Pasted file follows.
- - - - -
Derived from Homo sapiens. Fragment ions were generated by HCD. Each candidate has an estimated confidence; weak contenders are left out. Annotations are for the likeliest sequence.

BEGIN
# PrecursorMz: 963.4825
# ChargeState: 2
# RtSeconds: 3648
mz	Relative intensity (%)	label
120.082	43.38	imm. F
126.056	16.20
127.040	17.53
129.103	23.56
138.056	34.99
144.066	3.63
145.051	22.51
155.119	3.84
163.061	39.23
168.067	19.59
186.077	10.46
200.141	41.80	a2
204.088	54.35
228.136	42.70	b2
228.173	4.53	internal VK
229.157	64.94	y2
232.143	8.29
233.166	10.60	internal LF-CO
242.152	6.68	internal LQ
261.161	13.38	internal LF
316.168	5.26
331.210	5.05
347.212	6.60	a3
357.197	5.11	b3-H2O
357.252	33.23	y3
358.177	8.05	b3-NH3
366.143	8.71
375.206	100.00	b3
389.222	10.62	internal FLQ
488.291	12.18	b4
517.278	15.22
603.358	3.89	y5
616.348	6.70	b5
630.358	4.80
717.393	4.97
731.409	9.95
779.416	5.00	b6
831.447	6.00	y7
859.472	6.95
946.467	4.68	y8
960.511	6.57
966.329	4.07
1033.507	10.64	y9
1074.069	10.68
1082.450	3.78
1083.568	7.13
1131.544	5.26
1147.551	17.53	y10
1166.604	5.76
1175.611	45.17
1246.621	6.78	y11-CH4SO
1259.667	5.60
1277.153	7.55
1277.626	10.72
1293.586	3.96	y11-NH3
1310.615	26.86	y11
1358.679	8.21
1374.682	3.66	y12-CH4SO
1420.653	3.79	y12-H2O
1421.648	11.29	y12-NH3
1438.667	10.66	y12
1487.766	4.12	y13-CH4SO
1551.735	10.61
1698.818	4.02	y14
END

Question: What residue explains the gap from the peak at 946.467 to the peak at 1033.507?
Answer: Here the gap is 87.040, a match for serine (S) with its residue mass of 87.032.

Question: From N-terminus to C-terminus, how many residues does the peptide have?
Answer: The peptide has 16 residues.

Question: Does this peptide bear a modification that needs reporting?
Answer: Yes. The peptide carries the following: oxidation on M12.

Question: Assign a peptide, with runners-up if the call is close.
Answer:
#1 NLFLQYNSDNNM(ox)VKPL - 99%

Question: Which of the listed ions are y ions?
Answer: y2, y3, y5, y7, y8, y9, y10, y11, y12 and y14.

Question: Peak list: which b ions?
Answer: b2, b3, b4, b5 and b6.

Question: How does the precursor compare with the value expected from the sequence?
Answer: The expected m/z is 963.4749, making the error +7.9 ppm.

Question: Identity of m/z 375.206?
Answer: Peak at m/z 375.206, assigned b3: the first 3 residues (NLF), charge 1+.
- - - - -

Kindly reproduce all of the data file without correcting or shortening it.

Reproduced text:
Derived from Homo sapiens. Fragment ions were generated by HCD. Each candidate has an estimated confidence; weak contenders are left out. Annotations are for the likeliest sequence.

BEGIN
# PrecursorMz: 963.4825
# ChargeState: 2
# RtSeconds: 3648
mz	Relative intensity (%)	label
120.082	43.38	imm. F
126.056	16.20
127.040	17.53
129.103	23.56
138.056	34.99
144.066	3.63
145.051	22.51
155.119	3.84
163.061	39.23
168.067	19.59
186.077	10.46
200.141	41.80	a2
204.088	54.35
228.136	42.70	b2
228.173	4.53	internal VK
229.157	64.94	y2
232.143	8.29
233.166	10.60	internal LF-CO
242.152	6.68	internal LQ
261.161	13.38	internal LF
316.168	5.26
331.210	5.05
347.212	6.60	a3
357.197	5.11	b3-H2O
357.252	33.23	y3
358.177	8.05	b3-NH3
366.143	8.71
375.206	100.00	b3
389.222	10.62	internal FLQ
488.291	12.18	b4
517.278	15.22
603.358	3.89	y5
616.348	6.70	b5
630.358	4.80
717.393	4.97
731.409	9.95
779.416	5.00	b6
831.447	6.00	y7
859.472	6.95
946.467	4.68	y8
960.511	6.57
966.329	4.07
1033.507	10.64	y9
1074.069	10.68
1082.450	3.78
1083.568	7.13
1131.544	5.26
1147.551	17.53	y10
1166.604	5.76
1175.611	45.17
1246.621	6.78	y11-CH4SO
1259.667	5.60
1277.153	7.55
1277.626	10.72
1293.586	3.96	y11-NH3
1310.615	26.86	y11
1358.679	8.21
1374.682	3.66	y12-CH4SO
1420.653	3.79	y12-H2O
1421.648	11.29	y12-NH3
1438.667	10.66	y12
1487.766	4.12	y13-CH4SO
1551.735	10.61
1698.818	4.02	y14
END

Question: What residue explains the gap from the peak at 946.467 to the peak at 1033.507?
Answer: Here the gap is 87.040, a match for serine (S) with its residue mass of 87.032.

Question: From N-terminus to C-terminus, how many residues does the peptide have?
Answer: The peptide has 16 residues.

Question: Does this peptide bear a modification that needs reporting?
Answer: Yes. The peptide carries the following: oxidation on M12.

Question: Assign a peptide, with runners-up if the call is close.
Answer:
#1 NLFLQYNSDNNM(ox)VKPL - 99%

Question: Which of the listed ions are y ions?
Answer: y2, y3, y5, y7, y8, y9, y10, y11, y12 and y14.

Question: Peak list: which b ions?
Answer: b2, b3, b4, b5 and b6.

Question: How does the precursor compare with the value expected from the sequence?
Answer: The expected m/z is 963.4749, making the error +7.9 ppm.

Question: Identity of m/z 375.206?
Answer: Peak at m/z 375.206, assigned b3: the first 3 residues (NLF), charge 1+.